Reader comments

Stock Talk: Google's purchase of Waze reminiscent of when it bought YouTube


i was just thinking about this the other day. Google bought Android, YouTube, and GrandCentral (Voice), among many others. and they cultivated and integrated them. very smart acquisitions that big companies like Microsoft missed.

Except its not the same.

Google didn't have a video sharing service when they bought Youtube .
Google didn't have even the hint of a phone service when they bought GrandCentral.
Google DID HAVE the worlds leading mapping service embedded everywhere when they bought Waze.

Waze won't lead to more reliable maps. It might lead to early notification of temporary traffic conditions or road closures.

But realistically, Waze is to Maps as twitter is to News. Often early, mostly wrong, risky to trust.

You are right, of course, in fact they beat YouTube to market by one month, although the service was horrible and short lived.

Boo, Google Videos is nowhere near what YouTube is. Plus like 90% of the Google Videos linked you to was to YouTube.

That's not the Google Videos I remember.

Back in the day, it was a video service. Much better than YouTube. Then Google bought Youtube, and Google made into a video search engine.

It's a defensive acquisition if nothing else, buying Waze keeps it out of the hands of competitors. That alone is worth the $1B to Google.

And having a ready-made network of user reported traffic to tie into their existing Maps product is hardly worthless, it's one of the very few missing pieces in an already awesome product.

Except Google already gets better traffic reports just by measuring your phone's average speed. Turn on the traffic layer on your Google maps and you will see what I mean. You don't need Waze for this, and neither does google.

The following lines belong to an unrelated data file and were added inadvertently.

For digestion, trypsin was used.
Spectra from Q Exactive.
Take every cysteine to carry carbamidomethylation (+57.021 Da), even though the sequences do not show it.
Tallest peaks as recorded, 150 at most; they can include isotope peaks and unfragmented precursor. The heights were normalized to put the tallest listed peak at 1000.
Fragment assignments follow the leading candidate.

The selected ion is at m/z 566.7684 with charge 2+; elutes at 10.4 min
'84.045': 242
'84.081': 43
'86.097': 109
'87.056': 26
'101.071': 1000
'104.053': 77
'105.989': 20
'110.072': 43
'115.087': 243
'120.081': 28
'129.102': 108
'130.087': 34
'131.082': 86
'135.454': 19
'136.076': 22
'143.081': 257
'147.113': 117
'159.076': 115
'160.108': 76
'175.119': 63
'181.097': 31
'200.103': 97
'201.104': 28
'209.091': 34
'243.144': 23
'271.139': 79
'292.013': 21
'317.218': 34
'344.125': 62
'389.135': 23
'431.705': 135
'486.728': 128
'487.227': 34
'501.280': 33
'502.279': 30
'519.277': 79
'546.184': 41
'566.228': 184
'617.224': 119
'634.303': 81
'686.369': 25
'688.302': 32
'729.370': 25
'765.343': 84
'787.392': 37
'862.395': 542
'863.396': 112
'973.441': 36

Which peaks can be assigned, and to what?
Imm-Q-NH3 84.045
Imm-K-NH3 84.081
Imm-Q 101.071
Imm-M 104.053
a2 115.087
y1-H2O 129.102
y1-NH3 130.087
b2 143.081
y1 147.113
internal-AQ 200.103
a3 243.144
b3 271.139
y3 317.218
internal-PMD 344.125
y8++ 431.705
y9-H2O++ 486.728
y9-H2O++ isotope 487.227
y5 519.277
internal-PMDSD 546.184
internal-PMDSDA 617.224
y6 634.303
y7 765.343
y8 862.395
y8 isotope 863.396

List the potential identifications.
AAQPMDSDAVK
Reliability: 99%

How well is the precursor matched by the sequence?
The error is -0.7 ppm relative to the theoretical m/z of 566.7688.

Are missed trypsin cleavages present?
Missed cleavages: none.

And Google traffic doesn't rely on people dicking around on their phone when they should be driving. Waze just encourages dangerous driving habits.

I just don't see where waze improves Google Maps plus Google Traffic, other then when a detour is opened due to a road closure. But even that can be sussed out by google.

I can see keeping it out of competitors hands.

The DOJ should sue to block this purchase, they probably will too.

I see it as anti-competitive since there are currently only 7 - 8 map making companies. I fail to see any other reason why Google would buy them when their own maps are so popular.

Google would buy Waze solely to strengthen their maps program. GMaps is solid enough as it is, as many people know. Imagine how much more useful it is if it has live, up to the minute reporting on traffic conditions? I'd use it constantly even for my regular route to work, so as to avoid being late. Sue because they want to make their product better? I think that might be a bit much.

Google maps is already live up to the minute.

Have you ever flipped on the traffic layer in Maps? It is phenomenally accurate at telling the location and size of traffic jams, and that is not likely to be improved by adding Waze.

That traffic layer doesn't tell you what to look for the reason of traffic, or that cops are checking speeds